It  is  not   surprising some  New Zealanders worry  that   ministers  with little  experience,  who  can   no longer  rely  on  teams of  public servants  in  departments  like the defunct  Ministry of Works or  Ministry of  Energy for expert  advice,  are  charting  the  future  for  such a crucial   pillar of the  economy as energy  supply.

Those   NZers   may be  relieved  that,  despite  the   government’s decision  last year  to issue  no  more permits  for  offshore oil and gas exploration,   at   least  two  major  companies are pressing ahead  with  drilling  programmes  in  existing  permits.

Exploration is on the rise in the next 12 months, with two projects scheduled off Taranaki and a third planned in the Great South Basin.

Austrian oil explorer OMV is headlining investment for three drilling programmes using two separate rigs.

The company, with offices in New Plymouth, has contracted Norway-based oil services company Archer Oil to use the Emerald modular drilling rig from March 2020 for ‘brownfield’ redevelopment of the Māūi field.

OMV is now the country’s largest liquid hydrocarbon producer, and third largest natural gas producer with shareholdings in the Maari, Maui  fields  and Pohukura  gas field and production station.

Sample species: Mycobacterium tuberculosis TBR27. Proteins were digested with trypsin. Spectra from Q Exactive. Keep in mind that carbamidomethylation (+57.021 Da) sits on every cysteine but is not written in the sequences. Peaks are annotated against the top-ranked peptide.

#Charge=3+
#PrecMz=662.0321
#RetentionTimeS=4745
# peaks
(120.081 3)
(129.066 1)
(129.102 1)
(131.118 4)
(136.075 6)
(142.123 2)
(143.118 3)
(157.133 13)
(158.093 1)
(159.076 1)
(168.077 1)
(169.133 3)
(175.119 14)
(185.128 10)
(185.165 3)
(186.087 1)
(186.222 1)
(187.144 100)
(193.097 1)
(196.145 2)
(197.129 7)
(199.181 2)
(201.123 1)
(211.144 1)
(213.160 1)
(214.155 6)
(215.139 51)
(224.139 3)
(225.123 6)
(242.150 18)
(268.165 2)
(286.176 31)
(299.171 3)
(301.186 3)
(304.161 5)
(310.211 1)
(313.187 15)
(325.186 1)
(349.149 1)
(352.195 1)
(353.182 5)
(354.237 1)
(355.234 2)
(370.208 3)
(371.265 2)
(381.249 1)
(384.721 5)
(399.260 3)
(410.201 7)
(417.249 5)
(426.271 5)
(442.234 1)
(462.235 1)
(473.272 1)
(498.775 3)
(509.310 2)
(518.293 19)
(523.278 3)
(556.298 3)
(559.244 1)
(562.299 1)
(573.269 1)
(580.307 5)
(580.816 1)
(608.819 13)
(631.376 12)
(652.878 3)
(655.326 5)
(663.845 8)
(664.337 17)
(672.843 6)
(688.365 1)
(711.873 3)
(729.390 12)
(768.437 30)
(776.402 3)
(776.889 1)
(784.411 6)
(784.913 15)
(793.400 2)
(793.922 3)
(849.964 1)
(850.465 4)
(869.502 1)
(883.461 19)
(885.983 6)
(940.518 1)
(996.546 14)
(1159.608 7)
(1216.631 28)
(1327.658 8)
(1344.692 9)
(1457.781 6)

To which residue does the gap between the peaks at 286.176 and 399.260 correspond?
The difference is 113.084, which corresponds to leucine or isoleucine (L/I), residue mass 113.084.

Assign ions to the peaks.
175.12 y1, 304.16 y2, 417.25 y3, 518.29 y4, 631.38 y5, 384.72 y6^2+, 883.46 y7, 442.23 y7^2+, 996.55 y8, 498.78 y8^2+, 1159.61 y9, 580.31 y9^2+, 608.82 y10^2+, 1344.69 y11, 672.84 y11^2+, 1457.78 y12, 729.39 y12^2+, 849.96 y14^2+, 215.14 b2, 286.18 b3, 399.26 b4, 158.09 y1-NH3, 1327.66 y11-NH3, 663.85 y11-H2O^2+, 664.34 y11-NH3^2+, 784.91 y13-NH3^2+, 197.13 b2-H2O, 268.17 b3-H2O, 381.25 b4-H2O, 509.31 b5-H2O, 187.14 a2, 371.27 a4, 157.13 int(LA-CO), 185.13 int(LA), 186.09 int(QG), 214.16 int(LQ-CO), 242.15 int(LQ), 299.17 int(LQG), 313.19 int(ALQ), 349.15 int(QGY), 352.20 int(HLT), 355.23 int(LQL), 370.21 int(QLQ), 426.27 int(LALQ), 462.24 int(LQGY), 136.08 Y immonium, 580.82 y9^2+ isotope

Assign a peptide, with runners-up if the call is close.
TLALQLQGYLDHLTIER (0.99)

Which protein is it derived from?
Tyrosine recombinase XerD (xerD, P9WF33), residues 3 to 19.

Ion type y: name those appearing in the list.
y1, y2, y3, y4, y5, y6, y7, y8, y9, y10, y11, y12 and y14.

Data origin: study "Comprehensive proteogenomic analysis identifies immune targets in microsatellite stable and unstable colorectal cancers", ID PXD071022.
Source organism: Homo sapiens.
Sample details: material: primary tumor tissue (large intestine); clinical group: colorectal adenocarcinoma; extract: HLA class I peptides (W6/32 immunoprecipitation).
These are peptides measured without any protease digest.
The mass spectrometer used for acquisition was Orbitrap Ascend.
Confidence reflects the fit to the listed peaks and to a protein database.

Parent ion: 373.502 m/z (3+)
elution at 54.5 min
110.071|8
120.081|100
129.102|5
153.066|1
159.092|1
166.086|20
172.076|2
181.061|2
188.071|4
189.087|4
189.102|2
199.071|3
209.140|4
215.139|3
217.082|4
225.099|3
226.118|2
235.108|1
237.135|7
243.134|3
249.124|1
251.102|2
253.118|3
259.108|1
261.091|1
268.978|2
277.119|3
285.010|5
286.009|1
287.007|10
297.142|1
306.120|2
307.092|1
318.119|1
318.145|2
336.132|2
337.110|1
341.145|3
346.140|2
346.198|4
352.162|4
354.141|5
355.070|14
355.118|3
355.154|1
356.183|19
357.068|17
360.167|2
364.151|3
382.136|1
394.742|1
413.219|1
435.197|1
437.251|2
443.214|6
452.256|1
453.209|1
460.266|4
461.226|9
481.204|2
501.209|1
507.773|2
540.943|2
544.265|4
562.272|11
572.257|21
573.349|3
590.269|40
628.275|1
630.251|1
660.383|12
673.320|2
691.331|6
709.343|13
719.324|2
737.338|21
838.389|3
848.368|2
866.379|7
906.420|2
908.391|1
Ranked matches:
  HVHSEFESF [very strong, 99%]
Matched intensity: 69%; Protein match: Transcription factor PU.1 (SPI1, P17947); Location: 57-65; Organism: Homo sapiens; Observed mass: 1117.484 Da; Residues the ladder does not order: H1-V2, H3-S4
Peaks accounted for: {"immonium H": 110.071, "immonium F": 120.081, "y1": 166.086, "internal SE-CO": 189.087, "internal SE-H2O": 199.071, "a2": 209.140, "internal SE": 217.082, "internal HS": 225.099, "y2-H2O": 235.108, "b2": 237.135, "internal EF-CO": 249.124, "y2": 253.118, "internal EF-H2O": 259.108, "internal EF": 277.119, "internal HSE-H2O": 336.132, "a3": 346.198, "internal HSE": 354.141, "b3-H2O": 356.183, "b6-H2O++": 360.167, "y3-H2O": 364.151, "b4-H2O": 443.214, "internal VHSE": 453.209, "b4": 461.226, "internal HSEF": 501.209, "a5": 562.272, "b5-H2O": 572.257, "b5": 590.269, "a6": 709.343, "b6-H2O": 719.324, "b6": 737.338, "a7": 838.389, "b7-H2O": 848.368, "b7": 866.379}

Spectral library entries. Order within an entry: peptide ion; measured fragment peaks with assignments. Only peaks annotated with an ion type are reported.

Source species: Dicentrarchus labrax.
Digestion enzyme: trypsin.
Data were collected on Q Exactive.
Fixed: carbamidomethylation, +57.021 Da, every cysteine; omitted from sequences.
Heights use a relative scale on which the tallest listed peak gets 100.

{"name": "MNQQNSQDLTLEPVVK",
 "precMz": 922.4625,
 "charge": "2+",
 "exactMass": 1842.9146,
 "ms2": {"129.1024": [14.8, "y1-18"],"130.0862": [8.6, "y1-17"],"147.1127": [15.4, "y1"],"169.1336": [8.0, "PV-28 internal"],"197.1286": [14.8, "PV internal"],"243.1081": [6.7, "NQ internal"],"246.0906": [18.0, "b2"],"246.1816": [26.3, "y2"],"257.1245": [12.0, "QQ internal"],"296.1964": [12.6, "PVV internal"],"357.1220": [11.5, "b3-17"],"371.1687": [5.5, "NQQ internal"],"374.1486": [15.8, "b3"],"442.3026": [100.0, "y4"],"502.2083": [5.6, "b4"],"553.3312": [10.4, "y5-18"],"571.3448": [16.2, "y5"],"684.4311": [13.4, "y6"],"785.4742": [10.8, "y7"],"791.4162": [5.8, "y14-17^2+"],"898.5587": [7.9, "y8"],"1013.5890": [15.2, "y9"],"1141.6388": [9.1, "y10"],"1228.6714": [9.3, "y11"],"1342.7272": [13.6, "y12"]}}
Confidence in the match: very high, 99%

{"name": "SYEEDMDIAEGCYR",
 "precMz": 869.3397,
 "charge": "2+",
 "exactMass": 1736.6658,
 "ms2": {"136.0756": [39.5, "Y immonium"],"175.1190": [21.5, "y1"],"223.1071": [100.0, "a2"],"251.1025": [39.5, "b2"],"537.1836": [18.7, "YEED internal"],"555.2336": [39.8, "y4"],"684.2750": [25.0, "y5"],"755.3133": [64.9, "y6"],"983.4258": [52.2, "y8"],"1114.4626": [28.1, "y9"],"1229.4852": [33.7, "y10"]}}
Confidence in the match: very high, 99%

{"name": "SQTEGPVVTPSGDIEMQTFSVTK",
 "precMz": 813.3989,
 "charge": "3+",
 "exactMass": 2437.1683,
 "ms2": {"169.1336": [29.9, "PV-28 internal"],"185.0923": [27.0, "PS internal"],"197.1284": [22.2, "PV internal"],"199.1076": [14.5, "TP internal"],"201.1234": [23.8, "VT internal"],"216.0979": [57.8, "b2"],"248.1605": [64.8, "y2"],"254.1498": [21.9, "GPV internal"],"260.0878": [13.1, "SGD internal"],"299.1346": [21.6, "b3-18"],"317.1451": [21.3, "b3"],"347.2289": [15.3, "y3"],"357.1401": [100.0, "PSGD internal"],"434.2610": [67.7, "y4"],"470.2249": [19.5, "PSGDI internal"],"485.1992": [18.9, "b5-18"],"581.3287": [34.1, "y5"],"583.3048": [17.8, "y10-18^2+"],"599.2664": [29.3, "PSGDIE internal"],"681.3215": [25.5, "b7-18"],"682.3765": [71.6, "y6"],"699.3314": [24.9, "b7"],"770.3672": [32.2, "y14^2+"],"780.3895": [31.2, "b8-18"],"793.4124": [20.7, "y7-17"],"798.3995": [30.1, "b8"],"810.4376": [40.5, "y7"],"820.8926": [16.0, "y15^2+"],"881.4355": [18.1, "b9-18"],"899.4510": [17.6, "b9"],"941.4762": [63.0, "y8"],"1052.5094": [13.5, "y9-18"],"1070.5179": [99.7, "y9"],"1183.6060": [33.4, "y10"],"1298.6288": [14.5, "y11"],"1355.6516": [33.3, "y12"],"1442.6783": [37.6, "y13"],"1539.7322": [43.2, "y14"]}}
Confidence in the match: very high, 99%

The CSOL Prospector rig arrived in June to undertake three-and-a-half months’ development drilling for Tamarind Resources at the Tui oil field in Taranaki.

Tamarind  hopes to  extend the life of the  Tui field over the next few years,  producing  up  to  6m  barrels of  oil.  Apart  from  investing  in the Tui field, Tamarind  spent  $44m  in  buying  the NZ assets  of  Vancouver-based  TAG  Oil   which  operated  the Cheal, Sidewinder  and Supplejack projects in  onshore  Taranaki  and is  busy  expanding  production from  those  small onshore  fields.

OMV has confirmed its selection of the COSL Prospector to drill in the Great South Basin this summer.

The firm has contracted the four-year-old harsh environment rig for only one well off the South Island – the Tawhaki-1 well, about 146 kilometres off the coast south-east of Balclutha.

The rig is currently being used for a development drilling programme in the Tui oil field off the Taranaki coast.  That is expected to be concluded by late October.

It will then be used by OMV and its partners for a three-well exploration campaign off Taranaki.  The location of those wells hasn’t been publicly confirmed.

OMV and partner Mitsui have been exploring in the Great South Basin for 12 years but are yet to drill a well.  Their 16,715 square-kilometre permit, extended by the government last year, expires in July 2022 and requires the drilling of a well by July 2021.

If that drilling is successful the permit can be extended out to 2030, but would also require the drilling of two further wells by July 2022.

OMV    plans to spend $500m to redevelop the Māui and Pohokura fields.

The company has invested more than $2bn in NZ since 2000 and contributed $1bn to the NZ economy in taxes and royalties.

So  what  odds   might be  given on  the oil giants,  as against  the  government, in achieving   their energy  goals?